Crappy Album Covers #103 — My Bruthas' Johnson (more phallic symbols)

album-cover-crap-58_philipharland_com The funk/disco/R&B duo The Brothers Johnson’s 1980 recording, “Light Up The Night”, was the high water mark in their career asĀ  a duo. Rolling Stone listed this record as #48 in the top 100 records of the 1980s.Looks like George is using his Johnson to light up Louis. Probably didn’t help sales, which went to #5 on Billboard’s Top 200 despite the album cover.

The record did not release any pop hits, but likely had at least one dance club hit, “Stomp!”. The Brothers Johnson were probably best known for their mid-70s pop hit “Strawberry Letter 23” (peaked on BB as a single at #5 in 1977).

album_cover_crap_136_zonicweb_com Now we have a guitar as a phallic symbol. But they always kind of were. The drummer never gets the girl. It’s always the guitarist. Lead guitarist? Even better. They are the alpha do i need a prescription to buy viagra males in the group (if you want to carry the analogy to apes).Chicks also dig motorcyles. And motorcycles and guitars together? SCORE!!!! Evidently, Ray Nelson’s invention of a guitar-shaped motorcycle never quite caught on, except as novelty. Nelson rode around the country in one which he built himself in 1980.

He also recorded this record 10 years earlier with a few colleagues of his. The idea stuck in his mind to build a motorcycle that had a guitar motif, from the drawing on this album cover. If the drawing was followed exactly (it probably wasn’t), they would probably find that the fretboard was blocking the headlight.

Nelson has made several selefless contributions to society, through his “Guitars not Guns” campaign aimed at wayward youth, and also by being a foster parent.

Crappy Album Covers #26 — Phallic symbols

Phallic symbols, their effects, and other weirdness…

Sigmund Freud once was quoted as saying “Sometimes a cigar is just a cigar.” After inventing the idea of phallic symbols, and knowing how much he loved to smoke cigars, there are people who would have disagreed with Freud’s veiled attempt to shield the psychological dimensions of his own smoking habit from public scrutiny. Cigarettes are no different in their role as phallic symbols.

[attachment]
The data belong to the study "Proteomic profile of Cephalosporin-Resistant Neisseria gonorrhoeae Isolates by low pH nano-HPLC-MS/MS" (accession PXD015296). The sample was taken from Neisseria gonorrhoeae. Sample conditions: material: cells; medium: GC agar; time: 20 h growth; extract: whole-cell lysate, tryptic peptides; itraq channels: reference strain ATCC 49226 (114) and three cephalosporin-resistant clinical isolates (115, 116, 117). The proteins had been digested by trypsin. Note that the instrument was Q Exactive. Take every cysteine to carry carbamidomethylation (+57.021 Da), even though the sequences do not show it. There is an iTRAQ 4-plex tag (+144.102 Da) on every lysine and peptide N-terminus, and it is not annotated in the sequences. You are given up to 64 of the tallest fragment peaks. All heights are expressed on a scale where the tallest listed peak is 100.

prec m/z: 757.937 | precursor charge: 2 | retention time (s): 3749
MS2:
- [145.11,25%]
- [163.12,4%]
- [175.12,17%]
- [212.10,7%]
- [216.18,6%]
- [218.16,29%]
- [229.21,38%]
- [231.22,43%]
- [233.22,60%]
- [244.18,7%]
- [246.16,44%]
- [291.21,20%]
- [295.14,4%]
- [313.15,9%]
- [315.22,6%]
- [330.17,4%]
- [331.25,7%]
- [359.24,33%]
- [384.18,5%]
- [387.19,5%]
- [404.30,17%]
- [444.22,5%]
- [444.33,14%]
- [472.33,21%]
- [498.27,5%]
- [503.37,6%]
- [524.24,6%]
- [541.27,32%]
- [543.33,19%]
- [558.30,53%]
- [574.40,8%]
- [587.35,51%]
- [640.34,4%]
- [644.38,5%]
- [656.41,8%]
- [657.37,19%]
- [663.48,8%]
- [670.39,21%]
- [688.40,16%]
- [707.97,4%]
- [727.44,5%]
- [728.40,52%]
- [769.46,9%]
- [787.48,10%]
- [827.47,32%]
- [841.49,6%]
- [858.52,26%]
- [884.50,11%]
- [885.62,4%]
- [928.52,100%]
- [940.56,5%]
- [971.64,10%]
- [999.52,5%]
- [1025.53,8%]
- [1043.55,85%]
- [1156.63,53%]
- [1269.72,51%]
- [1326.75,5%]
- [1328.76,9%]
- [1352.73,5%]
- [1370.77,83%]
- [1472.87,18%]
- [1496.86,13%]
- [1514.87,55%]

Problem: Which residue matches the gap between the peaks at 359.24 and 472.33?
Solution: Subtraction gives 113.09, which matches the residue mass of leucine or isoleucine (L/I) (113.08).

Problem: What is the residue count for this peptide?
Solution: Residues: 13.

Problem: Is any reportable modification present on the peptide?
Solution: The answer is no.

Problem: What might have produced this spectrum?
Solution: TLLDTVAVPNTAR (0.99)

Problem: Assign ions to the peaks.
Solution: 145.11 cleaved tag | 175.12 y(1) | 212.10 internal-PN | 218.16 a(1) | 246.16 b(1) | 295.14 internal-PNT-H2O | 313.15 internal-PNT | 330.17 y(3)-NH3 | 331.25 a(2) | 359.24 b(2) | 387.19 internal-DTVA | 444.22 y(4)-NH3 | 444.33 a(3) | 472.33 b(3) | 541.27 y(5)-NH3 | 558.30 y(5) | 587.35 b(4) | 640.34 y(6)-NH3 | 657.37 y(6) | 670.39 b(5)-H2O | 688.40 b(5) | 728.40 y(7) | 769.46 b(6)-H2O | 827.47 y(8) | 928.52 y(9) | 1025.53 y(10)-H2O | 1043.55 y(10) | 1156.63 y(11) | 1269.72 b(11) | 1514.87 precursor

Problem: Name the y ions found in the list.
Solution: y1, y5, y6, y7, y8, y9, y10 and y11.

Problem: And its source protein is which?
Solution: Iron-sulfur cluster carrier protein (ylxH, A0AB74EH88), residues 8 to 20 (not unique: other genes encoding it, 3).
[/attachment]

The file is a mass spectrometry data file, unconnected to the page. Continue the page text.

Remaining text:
First, I have got to tell you about Tex Williams. You are looking at the album cover for the biggest hit of his career. “Smoke, Smoke, Smoke (that Cigarette) was a #1 hit on billboard for six weeks in 1947, and was the first million-seller for Capitol Records.

Despite the uber-cheesy look of the album cover, it seems that the song is actually an anti-smoking song, but with a certain postwar morbid sense of humor. Scroll down for the You-Tube video (black-and-white, of course).

Pioneer flautist Herbie Mann is a big name in Jazz circles. He helped get Chick Corea’s career started by having him play with a few of his ensembles. He has enjoyed quite a range of crossover success, with 25 of his jazz albums entering the top 200 pop charts.

The album cover suggests that he has a talent with more than one kind of flute.

… Just ask Herbie’s taxi driver. He saw everything. He should have first suspected something was up when he picked up Herbie and his GF in a swanky bar in Lower Manhattan, and then they asked to be driven to an obscure Pizza Parlour in Hempstead (Long Island), taking only the side streets.

After about an hour he had to ask Herbie and his lady friend to tone it down a bit because he had to concentrate on driving the car. However it must be said that talent with playing the flute is really a talent the partner has, and not of the possessor of such a flute.

That taxi driver has quite a smirk on his face…

Jerry Williams, Jr., known to his adoring fans as “Swamp Dogg”, is a soul musician, and has been putting out such music since the 1970s. He has been making records under various monacres since 1954, and has his present name since the 1970s. He continues to make records to this date.

“Rat On!” is Mr. Dogg’s second LP, released in 1971. Swamp Dogg has commented on the relatively recent trend by rap singers to go for names like “Snoop Doggy Dogg”, “The Doggs”, and “The Dogg Pound”. He seems unsure that he had any influence on those musicians.

Tex Williams: Smoke! Smoke! Smoke!

[youtube=http://www.youtube.com/watch?v=dbKQklwNScA]